Mainstream economics — a wildly inconsistent project

5 March, 2016 at 14:44 | Posted in Economics | Comments Off on Mainstream economics — a wildly inconsistent project

lawsonIn fact, most mainstream economists have never concerned themselves much with the workings of the economic system as a whole … The dominant concern, rather, has been, and remains, with highly specific or partial analyses of some highly restricted sectors or forms of behaviour …

To the extent that it has ever been meaningful for the various disparate results or theorems of these economists to be considered as a whole, the clearest conclusion that can be drawn is that they are mostly wildly inconsistent with each other …

Indeed at the level of substantive theory the project is marked by overall incoherence and lack of cohesion amongst its various strands, and with significant uncertainty even as to what is worth pursuing.

The proliferation of economic models during the last twenty-thirty years is often presented by mainstream economists as a sign of great diversity and abundance of new ideas

But it is — as argued by Lawson — really not that simple. In reality it is rather “plus ça change, plus c’est la même chose.”

Pruning2.jpgWhy? Because almost all the change and diversity that mainstream economists applaud only takes place within the analytic-formalistic modeling strategy that makes up the core of mainstream economics. All the models and theories that do not live up to the precepts of the mainstream methodological canon are pruned. You’re free to take your models and apply them to whatever you want – as long as you do it within the mainstream approach and its modeling strategy. If you do not follow this particular mathematical-deductive analytical formalism you’re not even considered doing economics. ‘If it isn’t modeled, it isn’t economics.’ That isn’t pluralism. It’s a methodological reductionist straightjacket.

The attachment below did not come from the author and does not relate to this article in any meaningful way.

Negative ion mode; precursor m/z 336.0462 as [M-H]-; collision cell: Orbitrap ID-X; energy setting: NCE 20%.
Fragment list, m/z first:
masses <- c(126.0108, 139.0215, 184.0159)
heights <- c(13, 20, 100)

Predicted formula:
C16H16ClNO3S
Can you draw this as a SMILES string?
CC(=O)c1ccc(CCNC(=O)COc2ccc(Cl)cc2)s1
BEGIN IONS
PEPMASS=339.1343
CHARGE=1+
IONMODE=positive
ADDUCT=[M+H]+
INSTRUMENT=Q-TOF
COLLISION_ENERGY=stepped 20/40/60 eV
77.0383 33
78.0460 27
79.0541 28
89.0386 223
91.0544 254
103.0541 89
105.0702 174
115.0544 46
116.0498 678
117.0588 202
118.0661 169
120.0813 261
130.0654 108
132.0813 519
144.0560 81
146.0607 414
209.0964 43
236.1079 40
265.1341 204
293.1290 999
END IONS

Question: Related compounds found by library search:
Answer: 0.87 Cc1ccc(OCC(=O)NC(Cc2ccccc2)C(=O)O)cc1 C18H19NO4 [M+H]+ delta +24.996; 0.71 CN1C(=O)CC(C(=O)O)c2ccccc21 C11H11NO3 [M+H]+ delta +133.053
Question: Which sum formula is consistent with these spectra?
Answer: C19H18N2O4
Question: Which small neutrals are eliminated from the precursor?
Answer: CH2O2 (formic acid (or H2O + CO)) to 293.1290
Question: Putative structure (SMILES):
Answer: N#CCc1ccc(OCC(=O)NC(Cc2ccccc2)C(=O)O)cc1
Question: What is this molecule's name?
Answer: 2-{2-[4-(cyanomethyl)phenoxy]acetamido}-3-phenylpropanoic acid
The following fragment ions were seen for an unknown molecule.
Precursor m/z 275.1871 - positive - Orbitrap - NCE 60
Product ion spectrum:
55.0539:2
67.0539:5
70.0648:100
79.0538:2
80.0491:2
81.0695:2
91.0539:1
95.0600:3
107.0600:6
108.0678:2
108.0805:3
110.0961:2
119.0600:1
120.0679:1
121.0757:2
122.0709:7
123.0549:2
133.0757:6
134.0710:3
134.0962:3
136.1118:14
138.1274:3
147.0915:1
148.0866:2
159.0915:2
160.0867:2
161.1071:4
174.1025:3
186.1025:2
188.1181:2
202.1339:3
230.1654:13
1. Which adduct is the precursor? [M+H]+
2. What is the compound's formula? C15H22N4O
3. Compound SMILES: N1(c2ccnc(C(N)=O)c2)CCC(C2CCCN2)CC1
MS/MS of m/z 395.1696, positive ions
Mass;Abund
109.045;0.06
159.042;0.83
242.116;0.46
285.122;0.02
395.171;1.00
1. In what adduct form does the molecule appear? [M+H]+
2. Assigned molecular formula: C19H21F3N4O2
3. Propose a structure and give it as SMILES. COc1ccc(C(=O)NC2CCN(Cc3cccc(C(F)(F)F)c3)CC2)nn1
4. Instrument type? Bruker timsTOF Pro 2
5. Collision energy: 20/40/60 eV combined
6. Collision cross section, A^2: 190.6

So, even though we have seen a proliferation of models, it has almost exclusively taken place as a kind of axiomatic variation within the standard ‘urmodel,’ which is always used as a self-evident bench-mark.

Applying closed analytical-formalist-mathematical-deductivist-axiomatic models, built on atomistic-reductionist assumptions to a world assumed to consist of atomistic-isolated entities, is a sure recipe for failure when the real world is known to be an open system where complex and relational structures and agents interact. Validly deducing things in models of that kind doesn’t much help us understanding or explaining what is taking place in the real world we happen to live in. Validly deducing things from patently unreal assumptions — that we all know are purely fictional — makes most of the modeling exercises pursued by mainstream economists rather pointless. It’s simply not the stuff that real understanding and explanation in science is made of. Just telling us that the plethora of models that make up modern economics  ‘expand the range of the discipline’s insights’ is nothing short of hand waving.

No matter how many thousands of models mainstream economists come up with, as long as they are just ‘wildly inconsistent’ axiomatic variations of the same old mathematical-deductive ilk, they will not take us one single inch closer to giving us relevant and usable means to further our understanding and explanation of real economies.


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